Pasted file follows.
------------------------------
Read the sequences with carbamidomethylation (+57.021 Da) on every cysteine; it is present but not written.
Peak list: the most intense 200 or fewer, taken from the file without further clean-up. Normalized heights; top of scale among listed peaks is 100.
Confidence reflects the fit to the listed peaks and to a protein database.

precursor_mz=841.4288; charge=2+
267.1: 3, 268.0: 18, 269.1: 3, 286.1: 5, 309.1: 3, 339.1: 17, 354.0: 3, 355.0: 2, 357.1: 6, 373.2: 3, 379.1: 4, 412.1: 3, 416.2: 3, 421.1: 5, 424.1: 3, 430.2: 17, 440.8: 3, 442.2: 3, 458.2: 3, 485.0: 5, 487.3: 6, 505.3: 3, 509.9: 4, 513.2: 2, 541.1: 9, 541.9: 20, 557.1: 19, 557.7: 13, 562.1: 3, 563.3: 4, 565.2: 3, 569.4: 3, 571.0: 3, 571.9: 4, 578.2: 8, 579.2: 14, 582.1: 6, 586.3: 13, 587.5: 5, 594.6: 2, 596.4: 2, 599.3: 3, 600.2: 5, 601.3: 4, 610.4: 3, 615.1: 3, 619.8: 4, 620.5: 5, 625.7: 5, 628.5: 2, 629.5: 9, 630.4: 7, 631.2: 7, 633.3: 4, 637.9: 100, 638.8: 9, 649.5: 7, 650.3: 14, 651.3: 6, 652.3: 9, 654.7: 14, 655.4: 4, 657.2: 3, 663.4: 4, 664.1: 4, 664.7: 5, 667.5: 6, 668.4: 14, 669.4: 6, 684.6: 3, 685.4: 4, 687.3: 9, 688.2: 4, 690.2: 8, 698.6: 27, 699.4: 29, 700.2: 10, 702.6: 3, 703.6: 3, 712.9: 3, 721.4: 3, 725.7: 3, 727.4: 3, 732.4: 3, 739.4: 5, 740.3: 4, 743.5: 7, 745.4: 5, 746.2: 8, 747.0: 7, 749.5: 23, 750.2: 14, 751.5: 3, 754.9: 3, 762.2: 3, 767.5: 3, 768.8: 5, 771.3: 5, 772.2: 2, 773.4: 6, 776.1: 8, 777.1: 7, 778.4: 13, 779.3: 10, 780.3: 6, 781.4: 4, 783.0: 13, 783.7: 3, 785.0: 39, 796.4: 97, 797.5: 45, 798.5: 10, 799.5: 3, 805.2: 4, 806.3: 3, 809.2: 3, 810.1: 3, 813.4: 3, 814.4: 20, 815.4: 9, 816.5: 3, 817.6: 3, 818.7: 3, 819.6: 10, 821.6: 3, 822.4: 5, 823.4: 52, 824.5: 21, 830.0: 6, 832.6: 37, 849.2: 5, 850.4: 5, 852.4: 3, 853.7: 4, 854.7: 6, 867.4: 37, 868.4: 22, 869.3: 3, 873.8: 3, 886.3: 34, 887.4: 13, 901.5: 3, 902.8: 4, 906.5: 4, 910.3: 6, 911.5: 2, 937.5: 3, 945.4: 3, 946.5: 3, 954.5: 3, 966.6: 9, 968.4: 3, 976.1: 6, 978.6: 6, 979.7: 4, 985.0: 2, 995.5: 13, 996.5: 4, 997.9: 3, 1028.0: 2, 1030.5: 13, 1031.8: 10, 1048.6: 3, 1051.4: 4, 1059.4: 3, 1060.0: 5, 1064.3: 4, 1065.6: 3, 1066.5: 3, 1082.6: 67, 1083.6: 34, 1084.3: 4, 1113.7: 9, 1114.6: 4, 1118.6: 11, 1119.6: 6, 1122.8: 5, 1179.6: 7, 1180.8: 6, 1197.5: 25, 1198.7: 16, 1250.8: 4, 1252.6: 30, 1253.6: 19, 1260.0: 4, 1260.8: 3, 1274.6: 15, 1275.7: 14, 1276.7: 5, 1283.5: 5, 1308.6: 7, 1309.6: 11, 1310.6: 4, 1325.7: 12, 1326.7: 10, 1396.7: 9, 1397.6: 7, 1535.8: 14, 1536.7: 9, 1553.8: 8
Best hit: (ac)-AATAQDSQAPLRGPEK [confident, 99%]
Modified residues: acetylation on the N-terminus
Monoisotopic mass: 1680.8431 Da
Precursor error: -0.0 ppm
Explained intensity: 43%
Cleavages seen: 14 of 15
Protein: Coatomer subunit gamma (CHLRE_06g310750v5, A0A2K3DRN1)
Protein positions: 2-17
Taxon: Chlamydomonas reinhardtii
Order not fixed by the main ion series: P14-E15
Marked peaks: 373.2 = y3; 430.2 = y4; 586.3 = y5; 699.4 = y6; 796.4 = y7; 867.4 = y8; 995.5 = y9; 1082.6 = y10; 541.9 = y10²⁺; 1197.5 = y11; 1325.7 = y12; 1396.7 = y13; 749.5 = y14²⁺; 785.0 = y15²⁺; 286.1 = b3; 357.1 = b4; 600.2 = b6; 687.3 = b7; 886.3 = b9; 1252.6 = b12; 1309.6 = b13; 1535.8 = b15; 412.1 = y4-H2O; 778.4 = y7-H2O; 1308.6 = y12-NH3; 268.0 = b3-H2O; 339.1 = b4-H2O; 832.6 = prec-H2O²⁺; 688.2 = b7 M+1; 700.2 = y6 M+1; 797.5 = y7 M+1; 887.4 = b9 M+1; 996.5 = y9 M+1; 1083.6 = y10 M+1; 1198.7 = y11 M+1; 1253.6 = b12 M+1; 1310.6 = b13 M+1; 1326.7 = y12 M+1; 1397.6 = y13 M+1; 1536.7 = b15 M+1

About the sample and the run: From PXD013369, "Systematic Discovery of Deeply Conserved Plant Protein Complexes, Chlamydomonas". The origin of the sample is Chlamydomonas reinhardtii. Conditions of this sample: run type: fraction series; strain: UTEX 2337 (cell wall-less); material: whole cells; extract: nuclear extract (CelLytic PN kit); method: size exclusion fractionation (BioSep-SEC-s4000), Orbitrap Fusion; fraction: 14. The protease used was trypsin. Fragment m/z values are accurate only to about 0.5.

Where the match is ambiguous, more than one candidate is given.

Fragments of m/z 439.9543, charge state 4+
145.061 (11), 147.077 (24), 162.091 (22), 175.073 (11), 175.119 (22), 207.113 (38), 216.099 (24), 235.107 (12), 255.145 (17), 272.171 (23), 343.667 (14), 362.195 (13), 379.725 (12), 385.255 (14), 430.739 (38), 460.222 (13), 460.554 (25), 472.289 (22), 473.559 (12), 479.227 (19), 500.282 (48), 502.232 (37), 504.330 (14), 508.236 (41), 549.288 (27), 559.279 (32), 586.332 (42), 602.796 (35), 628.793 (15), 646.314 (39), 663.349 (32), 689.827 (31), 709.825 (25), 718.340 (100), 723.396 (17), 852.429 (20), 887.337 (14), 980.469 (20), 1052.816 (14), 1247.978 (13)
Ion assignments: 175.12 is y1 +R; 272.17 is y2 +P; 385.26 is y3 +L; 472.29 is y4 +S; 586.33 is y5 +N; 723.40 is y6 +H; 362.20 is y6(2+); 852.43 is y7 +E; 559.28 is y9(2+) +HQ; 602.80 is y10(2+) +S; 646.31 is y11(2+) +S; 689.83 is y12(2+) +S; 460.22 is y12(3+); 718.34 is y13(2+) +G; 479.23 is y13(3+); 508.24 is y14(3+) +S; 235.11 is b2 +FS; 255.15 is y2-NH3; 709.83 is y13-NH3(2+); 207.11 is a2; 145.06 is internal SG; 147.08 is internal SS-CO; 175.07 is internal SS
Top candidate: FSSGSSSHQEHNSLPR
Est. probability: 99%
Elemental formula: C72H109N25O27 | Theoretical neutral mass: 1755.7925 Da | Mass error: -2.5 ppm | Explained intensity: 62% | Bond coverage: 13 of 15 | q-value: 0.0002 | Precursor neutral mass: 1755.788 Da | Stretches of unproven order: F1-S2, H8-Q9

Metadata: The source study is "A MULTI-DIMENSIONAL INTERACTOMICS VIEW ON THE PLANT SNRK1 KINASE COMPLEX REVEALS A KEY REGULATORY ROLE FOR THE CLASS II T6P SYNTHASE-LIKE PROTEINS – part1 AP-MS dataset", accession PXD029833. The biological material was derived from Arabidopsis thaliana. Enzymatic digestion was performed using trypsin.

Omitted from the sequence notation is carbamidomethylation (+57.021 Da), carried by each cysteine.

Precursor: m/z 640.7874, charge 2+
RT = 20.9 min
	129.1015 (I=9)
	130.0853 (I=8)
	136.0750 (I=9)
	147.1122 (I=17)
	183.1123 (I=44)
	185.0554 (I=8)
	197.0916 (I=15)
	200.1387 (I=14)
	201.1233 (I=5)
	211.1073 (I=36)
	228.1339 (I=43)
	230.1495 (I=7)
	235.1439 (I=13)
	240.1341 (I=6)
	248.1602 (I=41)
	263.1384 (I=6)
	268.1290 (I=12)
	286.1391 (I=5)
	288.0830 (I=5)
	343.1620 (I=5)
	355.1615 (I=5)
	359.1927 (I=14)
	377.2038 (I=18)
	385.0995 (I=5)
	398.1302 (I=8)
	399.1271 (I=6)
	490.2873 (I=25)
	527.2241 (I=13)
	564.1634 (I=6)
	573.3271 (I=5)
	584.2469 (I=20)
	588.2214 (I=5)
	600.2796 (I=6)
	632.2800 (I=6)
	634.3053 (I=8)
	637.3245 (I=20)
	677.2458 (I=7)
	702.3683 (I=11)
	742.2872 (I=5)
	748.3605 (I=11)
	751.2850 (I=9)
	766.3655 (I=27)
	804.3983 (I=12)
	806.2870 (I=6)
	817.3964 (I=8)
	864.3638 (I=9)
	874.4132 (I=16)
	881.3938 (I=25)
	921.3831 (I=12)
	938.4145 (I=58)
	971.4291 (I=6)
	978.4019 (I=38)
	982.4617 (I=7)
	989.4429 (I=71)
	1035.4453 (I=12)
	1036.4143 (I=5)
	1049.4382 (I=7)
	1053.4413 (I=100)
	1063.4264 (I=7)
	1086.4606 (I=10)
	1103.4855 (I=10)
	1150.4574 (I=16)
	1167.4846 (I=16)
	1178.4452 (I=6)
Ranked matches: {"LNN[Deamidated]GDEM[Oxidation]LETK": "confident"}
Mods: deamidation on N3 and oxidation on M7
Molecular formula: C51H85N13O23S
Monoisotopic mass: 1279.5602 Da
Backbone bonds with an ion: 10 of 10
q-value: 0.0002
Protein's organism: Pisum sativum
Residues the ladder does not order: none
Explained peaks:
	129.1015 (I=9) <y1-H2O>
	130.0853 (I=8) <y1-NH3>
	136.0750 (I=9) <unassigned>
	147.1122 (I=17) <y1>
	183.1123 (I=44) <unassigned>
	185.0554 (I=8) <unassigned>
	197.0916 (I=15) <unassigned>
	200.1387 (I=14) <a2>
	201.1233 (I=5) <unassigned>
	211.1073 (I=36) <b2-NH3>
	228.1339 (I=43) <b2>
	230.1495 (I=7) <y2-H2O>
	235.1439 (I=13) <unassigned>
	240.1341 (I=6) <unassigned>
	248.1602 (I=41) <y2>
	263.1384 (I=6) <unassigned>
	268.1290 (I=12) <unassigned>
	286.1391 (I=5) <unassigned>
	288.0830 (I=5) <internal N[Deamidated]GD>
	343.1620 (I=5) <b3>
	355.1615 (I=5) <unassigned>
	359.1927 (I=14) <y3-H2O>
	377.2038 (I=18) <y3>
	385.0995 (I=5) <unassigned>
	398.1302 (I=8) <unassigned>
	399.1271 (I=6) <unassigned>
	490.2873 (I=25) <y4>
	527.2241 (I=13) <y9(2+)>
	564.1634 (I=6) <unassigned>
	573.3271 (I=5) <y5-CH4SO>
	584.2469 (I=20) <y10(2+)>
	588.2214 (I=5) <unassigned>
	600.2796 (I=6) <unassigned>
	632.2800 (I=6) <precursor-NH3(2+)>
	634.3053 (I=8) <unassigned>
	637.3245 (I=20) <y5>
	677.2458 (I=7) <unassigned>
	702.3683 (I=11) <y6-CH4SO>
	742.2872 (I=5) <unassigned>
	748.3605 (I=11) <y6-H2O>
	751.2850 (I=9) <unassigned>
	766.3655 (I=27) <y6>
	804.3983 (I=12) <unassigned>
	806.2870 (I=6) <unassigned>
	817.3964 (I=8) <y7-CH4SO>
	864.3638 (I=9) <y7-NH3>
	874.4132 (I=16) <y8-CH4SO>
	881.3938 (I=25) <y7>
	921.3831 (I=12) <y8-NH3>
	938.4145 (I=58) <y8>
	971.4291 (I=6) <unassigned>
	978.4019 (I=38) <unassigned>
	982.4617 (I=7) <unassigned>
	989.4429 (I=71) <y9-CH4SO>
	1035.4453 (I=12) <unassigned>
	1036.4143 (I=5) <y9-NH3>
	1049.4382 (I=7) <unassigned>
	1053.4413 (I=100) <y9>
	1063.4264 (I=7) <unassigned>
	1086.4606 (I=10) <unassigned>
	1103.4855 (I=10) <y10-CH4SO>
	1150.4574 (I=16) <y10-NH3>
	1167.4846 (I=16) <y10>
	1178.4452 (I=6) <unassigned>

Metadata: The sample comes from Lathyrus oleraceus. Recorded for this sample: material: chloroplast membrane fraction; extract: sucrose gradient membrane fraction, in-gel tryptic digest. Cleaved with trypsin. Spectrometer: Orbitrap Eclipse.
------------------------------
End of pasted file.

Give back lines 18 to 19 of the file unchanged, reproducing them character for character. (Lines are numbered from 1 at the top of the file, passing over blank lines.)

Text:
Where the match is ambiguous, more than one candidate is given.

Fragments of m/z 439.9543, charge state 4+